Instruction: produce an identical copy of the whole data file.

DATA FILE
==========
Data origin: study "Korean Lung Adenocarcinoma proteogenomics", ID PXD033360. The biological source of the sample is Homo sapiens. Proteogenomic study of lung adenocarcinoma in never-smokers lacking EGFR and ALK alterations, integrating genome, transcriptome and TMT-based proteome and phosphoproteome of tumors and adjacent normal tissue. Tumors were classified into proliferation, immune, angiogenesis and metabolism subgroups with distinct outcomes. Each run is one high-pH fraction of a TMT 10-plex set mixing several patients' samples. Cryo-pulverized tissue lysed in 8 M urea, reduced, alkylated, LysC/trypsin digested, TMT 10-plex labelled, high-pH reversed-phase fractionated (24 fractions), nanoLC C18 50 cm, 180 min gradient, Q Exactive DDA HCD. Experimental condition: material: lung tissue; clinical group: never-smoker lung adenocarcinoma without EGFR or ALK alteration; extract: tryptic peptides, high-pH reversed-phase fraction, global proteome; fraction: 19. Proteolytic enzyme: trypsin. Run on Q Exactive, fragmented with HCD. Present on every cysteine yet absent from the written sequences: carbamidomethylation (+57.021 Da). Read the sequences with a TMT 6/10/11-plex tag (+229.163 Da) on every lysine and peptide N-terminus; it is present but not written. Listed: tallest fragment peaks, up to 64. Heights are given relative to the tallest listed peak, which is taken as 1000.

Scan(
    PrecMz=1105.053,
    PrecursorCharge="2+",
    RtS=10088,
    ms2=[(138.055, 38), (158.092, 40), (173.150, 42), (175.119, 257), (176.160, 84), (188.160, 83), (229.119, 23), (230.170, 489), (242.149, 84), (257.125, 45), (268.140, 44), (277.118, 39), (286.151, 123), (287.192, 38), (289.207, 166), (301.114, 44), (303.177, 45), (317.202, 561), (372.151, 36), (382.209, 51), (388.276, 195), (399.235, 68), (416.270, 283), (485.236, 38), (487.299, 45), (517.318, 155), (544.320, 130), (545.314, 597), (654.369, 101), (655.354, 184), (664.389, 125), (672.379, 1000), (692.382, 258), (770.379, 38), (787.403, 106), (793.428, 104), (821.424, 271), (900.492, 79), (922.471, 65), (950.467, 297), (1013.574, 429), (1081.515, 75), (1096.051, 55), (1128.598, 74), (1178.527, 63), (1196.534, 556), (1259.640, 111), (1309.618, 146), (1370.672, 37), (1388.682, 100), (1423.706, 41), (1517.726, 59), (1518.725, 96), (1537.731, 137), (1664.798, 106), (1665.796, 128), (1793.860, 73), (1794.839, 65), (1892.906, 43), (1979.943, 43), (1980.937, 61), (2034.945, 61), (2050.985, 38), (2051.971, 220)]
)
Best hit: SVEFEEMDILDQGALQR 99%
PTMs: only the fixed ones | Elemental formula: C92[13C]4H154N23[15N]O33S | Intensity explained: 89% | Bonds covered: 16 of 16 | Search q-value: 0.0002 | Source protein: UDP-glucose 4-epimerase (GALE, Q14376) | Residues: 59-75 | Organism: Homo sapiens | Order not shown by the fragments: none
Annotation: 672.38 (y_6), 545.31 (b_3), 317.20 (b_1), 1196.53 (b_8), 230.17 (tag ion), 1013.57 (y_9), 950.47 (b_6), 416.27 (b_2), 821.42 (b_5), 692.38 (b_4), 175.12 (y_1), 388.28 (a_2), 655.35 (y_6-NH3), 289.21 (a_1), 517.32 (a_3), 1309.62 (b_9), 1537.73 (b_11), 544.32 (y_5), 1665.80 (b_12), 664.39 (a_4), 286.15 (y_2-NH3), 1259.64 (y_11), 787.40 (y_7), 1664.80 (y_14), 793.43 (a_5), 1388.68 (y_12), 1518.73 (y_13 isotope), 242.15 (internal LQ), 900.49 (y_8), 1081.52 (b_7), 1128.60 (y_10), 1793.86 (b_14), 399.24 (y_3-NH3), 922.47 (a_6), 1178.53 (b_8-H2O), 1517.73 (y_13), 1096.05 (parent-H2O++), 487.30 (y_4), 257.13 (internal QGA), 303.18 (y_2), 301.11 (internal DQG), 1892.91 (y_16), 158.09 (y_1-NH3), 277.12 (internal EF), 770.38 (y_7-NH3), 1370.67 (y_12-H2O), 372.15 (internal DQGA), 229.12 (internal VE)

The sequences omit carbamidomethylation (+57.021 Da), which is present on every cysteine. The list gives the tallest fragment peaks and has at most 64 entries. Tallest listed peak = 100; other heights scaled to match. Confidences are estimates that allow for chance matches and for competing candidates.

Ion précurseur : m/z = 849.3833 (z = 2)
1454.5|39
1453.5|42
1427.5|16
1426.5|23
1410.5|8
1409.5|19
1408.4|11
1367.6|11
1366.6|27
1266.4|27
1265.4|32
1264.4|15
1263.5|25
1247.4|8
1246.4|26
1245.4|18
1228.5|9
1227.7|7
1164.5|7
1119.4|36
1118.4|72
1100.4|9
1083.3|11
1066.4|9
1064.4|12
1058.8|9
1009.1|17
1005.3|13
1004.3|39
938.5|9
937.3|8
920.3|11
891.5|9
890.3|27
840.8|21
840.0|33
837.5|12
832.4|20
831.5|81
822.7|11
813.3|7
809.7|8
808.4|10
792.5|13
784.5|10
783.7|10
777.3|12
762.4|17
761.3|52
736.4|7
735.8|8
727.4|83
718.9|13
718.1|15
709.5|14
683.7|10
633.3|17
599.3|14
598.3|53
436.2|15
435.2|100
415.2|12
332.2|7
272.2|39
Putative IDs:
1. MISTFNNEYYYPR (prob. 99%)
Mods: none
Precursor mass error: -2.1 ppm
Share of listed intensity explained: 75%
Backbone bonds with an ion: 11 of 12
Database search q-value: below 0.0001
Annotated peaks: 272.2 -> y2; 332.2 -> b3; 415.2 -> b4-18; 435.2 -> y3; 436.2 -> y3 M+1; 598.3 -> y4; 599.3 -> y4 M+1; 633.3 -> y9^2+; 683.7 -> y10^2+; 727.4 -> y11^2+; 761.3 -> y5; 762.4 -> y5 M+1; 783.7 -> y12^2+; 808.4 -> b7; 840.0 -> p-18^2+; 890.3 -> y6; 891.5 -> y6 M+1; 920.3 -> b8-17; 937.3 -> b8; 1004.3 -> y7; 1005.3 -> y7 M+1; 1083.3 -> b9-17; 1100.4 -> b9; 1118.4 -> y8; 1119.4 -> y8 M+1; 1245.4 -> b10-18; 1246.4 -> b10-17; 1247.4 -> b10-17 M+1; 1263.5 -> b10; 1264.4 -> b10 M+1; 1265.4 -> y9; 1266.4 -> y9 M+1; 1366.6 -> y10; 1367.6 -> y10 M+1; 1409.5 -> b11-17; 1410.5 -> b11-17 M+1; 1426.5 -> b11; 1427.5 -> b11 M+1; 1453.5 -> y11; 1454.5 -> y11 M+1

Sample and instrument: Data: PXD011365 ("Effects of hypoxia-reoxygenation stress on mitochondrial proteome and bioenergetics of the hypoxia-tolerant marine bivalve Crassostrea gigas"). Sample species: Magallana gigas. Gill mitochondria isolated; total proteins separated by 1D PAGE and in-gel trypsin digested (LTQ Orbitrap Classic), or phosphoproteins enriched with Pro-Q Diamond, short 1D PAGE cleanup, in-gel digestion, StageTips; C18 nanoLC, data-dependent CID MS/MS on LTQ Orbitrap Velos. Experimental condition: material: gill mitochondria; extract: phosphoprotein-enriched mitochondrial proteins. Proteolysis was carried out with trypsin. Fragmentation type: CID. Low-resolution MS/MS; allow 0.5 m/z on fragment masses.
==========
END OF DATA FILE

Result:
Data origin: study "Korean Lung Adenocarcinoma proteogenomics", ID PXD033360. The biological source of the sample is Homo sapiens. Proteogenomic study of lung adenocarcinoma in never-smokers lacking EGFR and ALK alterations, integrating genome, transcriptome and TMT-based proteome and phosphoproteome of tumors and adjacent normal tissue. Tumors were classified into proliferation, immune, angiogenesis and metabolism subgroups with distinct outcomes. Each run is one high-pH fraction of a TMT 10-plex set mixing several patients' samples. Cryo-pulverized tissue lysed in 8 M urea, reduced, alkylated, LysC/trypsin digested, TMT 10-plex labelled, high-pH reversed-phase fractionated (24 fractions), nanoLC C18 50 cm, 180 min gradient, Q Exactive DDA HCD. Experimental condition: material: lung tissue; clinical group: never-smoker lung adenocarcinoma without EGFR or ALK alteration; extract: tryptic peptides, high-pH reversed-phase fraction, global proteome; fraction: 19. Proteolytic enzyme: trypsin. Run on Q Exactive, fragmented with HCD. Present on every cysteine yet absent from the written sequences: carbamidomethylation (+57.021 Da). Read the sequences with a TMT 6/10/11-plex tag (+229.163 Da) on every lysine and peptide N-terminus; it is present but not written. Listed: tallest fragment peaks, up to 64. Heights are given relative to the tallest listed peak, which is taken as 1000.

Scan(
    PrecMz=1105.053,
    PrecursorCharge="2+",
    RtS=10088,
    ms2=[(138.055, 38), (158.092, 40), (173.150, 42), (175.119, 257), (176.160, 84), (188.160, 83), (229.119, 23), (230.170, 489), (242.149, 84), (257.125, 45), (268.140, 44), (277.118, 39), (286.151, 123), (287.192, 38), (289.207, 166), (301.114, 44), (303.177, 45), (317.202, 561), (372.151, 36), (382.209, 51), (388.276, 195), (399.235, 68), (416.270, 283), (485.236, 38), (487.299, 45), (517.318, 155), (544.320, 130), (545.314, 597), (654.369, 101), (655.354, 184), (664.389, 125), (672.379, 1000), (692.382, 258), (770.379, 38), (787.403, 106), (793.428, 104), (821.424, 271), (900.492, 79), (922.471, 65), (950.467, 297), (1013.574, 429), (1081.515, 75), (1096.051, 55), (1128.598, 74), (1178.527, 63), (1196.534, 556), (1259.640, 111), (1309.618, 146), (1370.672, 37), (1388.682, 100), (1423.706, 41), (1517.726, 59), (1518.725, 96), (1537.731, 137), (1664.798, 106), (1665.796, 128), (1793.860, 73), (1794.839, 65), (1892.906, 43), (1979.943, 43), (1980.937, 61), (2034.945, 61), (2050.985, 38), (2051.971, 220)]
)
Best hit: SVEFEEMDILDQGALQR 99%
PTMs: only the fixed ones | Elemental formula: C92[13C]4H154N23[15N]O33S | Intensity explained: 89% | Bonds covered: 16 of 16 | Search q-value: 0.0002 | Source protein: UDP-glucose 4-epimerase (GALE, Q14376) | Residues: 59-75 | Organism: Homo sapiens | Order not shown by the fragments: none
Annotation: 672.38 (y_6), 545.31 (b_3), 317.20 (b_1), 1196.53 (b_8), 230.17 (tag ion), 1013.57 (y_9), 950.47 (b_6), 416.27 (b_2), 821.42 (b_5), 692.38 (b_4), 175.12 (y_1), 388.28 (a_2), 655.35 (y_6-NH3), 289.21 (a_1), 517.32 (a_3), 1309.62 (b_9), 1537.73 (b_11), 544.32 (y_5), 1665.80 (b_12), 664.39 (a_4), 286.15 (y_2-NH3), 1259.64 (y_11), 787.40 (y_7), 1664.80 (y_14), 793.43 (a_5), 1388.68 (y_12), 1518.73 (y_13 isotope), 242.15 (internal LQ), 900.49 (y_8), 1081.52 (b_7), 1128.60 (y_10), 1793.86 (b_14), 399.24 (y_3-NH3), 922.47 (a_6), 1178.53 (b_8-H2O), 1517.73 (y_13), 1096.05 (parent-H2O++), 487.30 (y_4), 257.13 (internal QGA), 303.18 (y_2), 301.11 (internal DQG), 1892.91 (y_16), 158.09 (y_1-NH3), 277.12 (internal EF), 770.38 (y_7-NH3), 1370.67 (y_12-H2O), 372.15 (internal DQGA), 229.12 (internal VE)

The sequences omit carbamidomethylation (+57.021 Da), which is present on every cysteine. The list gives the tallest fragment peaks and has at most 64 entries. Tallest listed peak = 100; other heights scaled to match. Confidences are estimates that allow for chance matches and for competing candidates.

Ion précurseur : m/z = 849.3833 (z = 2)
1454.5|39
1453.5|42
1427.5|16
1426.5|23
1410.5|8
1409.5|19
1408.4|11
1367.6|11
1366.6|27
1266.4|27
1265.4|32
1264.4|15
1263.5|25
1247.4|8
1246.4|26
1245.4|18
1228.5|9
1227.7|7
1164.5|7
1119.4|36
1118.4|72
1100.4|9
1083.3|11
1066.4|9
1064.4|12
1058.8|9
1009.1|17
1005.3|13
1004.3|39
938.5|9
937.3|8
920.3|11
891.5|9
890.3|27
840.8|21
840.0|33
837.5|12
832.4|20
831.5|81
822.7|11
813.3|7
809.7|8
808.4|10
792.5|13
784.5|10
783.7|10
777.3|12
762.4|17
761.3|52
736.4|7
735.8|8
727.4|83
718.9|13
718.1|15
709.5|14
683.7|10
633.3|17
599.3|14
598.3|53
436.2|15
435.2|100
415.2|12
332.2|7
272.2|39
Putative IDs:
1. MISTFNNEYYYPR (prob. 99%)
Mods: none
Precursor mass error: -2.1 ppm
Share of listed intensity explained: 75%
Backbone bonds with an ion: 11 of 12
Database search q-value: below 0.0001
Annotated peaks: 272.2 -> y2; 332.2 -> b3; 415.2 -> b4-18; 435.2 -> y3; 436.2 -> y3 M+1; 598.3 -> y4; 599.3 -> y4 M+1; 633.3 -> y9^2+; 683.7 -> y10^2+; 727.4 -> y11^2+; 761.3 -> y5; 762.4 -> y5 M+1; 783.7 -> y12^2+; 808.4 -> b7; 840.0 -> p-18^2+; 890.3 -> y6; 891.5 -> y6 M+1; 920.3 -> b8-17; 937.3 -> b8; 1004.3 -> y7; 1005.3 -> y7 M+1; 1083.3 -> b9-17; 1100.4 -> b9; 1118.4 -> y8; 1119.4 -> y8 M+1; 1245.4 -> b10-18; 1246.4 -> b10-17; 1247.4 -> b10-17 M+1; 1263.5 -> b10; 1264.4 -> b10 M+1; 1265.4 -> y9; 1266.4 -> y9 M+1; 1366.6 -> y10; 1367.6 -> y10 M+1; 1409.5 -> b11-17; 1410.5 -> b11-17 M+1; 1426.5 -> b11; 1427.5 -> b11 M+1; 1453.5 -> y11; 1454.5 -> y11 M+1

Sample and instrument: Data: PXD011365 ("Effects of hypoxia-reoxygenation stress on mitochondrial proteome and bioenergetics of the hypoxia-tolerant marine bivalve Crassostrea gigas"). Sample species: Magallana gigas. Gill mitochondria isolated; total proteins separated by 1D PAGE and in-gel trypsin digested (LTQ Orbitrap Classic), or phosphoproteins enriched with Pro-Q Diamond, short 1D PAGE cleanup, in-gel digestion, StageTips; C18 nanoLC, data-dependent CID MS/MS on LTQ Orbitrap Velos. Experimental condition: material: gill mitochondria; extract: phosphoprotein-enriched mitochondrial proteins. Proteolysis was carried out with trypsin. Fragmentation type: CID. Low-resolution MS/MS; allow 0.5 m/z on fragment masses.